I used to have few problems with redistribution so more practice was due. As I practiced, I have also developed a logical approach to which I thought it could benefit others. Do keep in mind however that my approach might not be the best and might not work in all cases but it has worked for me so far.

What I will do next is, lab a new redistribution scenario and will document it as I go along. So this may end-up quite a long blog – I’d say, get a coffee and sit tight! ūüôā

Maybe, it’s not a bad idea to print the diagrams and have them aside while you follow the text.

Before I start, below is a list of rules you must follow to become a successful redistributor ūüôā

  1. Classfull protocols caveats when sending & receiving updates – the same ideas applies to redistribution as well. Particularly, you should pay attention to whenever masks are different – see this excellent article for more details
  2. You must know the Administrative Distances РEIGRP Summary: 5, EIGRP Redistributed/External: 170, EIGRP Internal: 90; OSPF: 110; RIP: 120;  IS-IS: 115; IGRP: 100; EIGRP: 90; Static: 1; Directly Connected: 0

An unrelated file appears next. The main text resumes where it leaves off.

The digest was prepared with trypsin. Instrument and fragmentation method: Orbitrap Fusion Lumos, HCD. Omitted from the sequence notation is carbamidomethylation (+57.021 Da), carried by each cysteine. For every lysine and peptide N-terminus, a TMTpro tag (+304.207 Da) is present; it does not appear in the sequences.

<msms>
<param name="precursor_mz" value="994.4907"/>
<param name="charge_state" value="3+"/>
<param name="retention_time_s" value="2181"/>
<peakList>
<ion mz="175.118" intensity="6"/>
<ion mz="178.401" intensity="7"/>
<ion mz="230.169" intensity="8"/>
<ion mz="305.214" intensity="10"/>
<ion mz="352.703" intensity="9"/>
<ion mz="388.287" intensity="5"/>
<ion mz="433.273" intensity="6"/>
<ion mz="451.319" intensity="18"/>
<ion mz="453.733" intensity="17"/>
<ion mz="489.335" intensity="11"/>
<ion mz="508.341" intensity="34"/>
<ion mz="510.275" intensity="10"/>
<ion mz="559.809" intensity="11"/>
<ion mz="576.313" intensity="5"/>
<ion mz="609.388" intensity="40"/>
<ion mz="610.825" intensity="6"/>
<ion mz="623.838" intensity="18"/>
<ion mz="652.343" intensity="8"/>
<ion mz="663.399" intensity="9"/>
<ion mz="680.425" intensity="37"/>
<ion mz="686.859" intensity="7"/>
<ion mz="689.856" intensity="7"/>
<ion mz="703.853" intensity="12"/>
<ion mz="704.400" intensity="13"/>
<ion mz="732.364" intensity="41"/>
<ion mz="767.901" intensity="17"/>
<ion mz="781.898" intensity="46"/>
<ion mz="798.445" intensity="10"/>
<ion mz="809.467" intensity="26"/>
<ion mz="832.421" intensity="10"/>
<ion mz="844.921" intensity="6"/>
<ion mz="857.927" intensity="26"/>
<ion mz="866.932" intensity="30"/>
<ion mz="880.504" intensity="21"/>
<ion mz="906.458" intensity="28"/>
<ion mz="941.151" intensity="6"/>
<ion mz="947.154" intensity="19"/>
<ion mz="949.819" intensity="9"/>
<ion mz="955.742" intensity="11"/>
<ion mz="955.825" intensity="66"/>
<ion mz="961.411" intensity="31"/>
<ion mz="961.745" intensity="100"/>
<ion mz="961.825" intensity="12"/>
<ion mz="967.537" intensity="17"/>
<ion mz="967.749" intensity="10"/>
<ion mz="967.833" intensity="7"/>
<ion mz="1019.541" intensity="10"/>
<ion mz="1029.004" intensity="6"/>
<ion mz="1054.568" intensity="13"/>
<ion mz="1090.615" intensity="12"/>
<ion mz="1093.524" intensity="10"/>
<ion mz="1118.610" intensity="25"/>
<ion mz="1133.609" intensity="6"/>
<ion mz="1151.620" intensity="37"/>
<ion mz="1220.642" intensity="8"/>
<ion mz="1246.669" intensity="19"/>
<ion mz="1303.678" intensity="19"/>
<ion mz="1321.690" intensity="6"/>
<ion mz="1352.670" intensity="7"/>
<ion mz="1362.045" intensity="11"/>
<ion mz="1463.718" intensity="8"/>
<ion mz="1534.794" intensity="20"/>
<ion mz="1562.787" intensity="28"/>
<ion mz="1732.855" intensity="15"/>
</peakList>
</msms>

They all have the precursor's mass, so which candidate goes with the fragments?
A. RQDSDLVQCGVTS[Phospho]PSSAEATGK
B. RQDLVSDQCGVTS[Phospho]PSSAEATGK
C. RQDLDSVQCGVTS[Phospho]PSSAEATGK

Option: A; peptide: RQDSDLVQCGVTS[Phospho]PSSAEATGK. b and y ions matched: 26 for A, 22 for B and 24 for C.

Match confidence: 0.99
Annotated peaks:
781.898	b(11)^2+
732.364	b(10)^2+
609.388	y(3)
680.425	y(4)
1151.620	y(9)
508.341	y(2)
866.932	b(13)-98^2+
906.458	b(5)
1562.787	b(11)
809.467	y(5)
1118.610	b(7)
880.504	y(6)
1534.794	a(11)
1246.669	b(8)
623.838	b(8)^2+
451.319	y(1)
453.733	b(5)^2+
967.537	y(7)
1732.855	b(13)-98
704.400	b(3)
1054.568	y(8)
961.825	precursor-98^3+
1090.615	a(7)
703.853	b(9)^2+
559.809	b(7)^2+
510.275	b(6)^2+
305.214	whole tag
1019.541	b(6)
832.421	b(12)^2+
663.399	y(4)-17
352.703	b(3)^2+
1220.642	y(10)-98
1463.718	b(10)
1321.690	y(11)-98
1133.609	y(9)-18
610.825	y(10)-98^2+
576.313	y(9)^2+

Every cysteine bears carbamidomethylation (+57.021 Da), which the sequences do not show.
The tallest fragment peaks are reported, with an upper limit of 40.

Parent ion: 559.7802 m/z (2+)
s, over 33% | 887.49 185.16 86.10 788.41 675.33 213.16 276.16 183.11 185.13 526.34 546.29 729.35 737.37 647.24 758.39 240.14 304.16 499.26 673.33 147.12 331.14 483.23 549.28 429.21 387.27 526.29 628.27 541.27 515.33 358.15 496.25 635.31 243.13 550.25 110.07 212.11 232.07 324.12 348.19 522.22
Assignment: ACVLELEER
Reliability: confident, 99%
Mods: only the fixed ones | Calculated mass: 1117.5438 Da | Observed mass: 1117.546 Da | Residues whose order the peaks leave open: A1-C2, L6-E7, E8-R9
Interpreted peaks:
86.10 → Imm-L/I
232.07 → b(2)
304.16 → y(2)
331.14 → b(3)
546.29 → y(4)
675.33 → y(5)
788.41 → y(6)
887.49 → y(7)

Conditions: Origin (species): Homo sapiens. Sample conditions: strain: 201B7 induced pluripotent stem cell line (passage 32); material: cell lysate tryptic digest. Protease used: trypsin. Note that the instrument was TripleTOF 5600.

3. A route is redistributed from protocol A into protocol B *only if* the route exists in the routing table source from protocol A
  4. Routing Loops – it is very likely you’d create loops when redistributing; they normally occur when you redistribute from one protocol, into another and then back into the same protocol from which the route originally originated. You would normally avoid this by using filters, route tags, tweaking administrative distance and metrics.
  5. Following up point 3 above, do keep in mind that should you choose to filter routes, you may loose network redundancy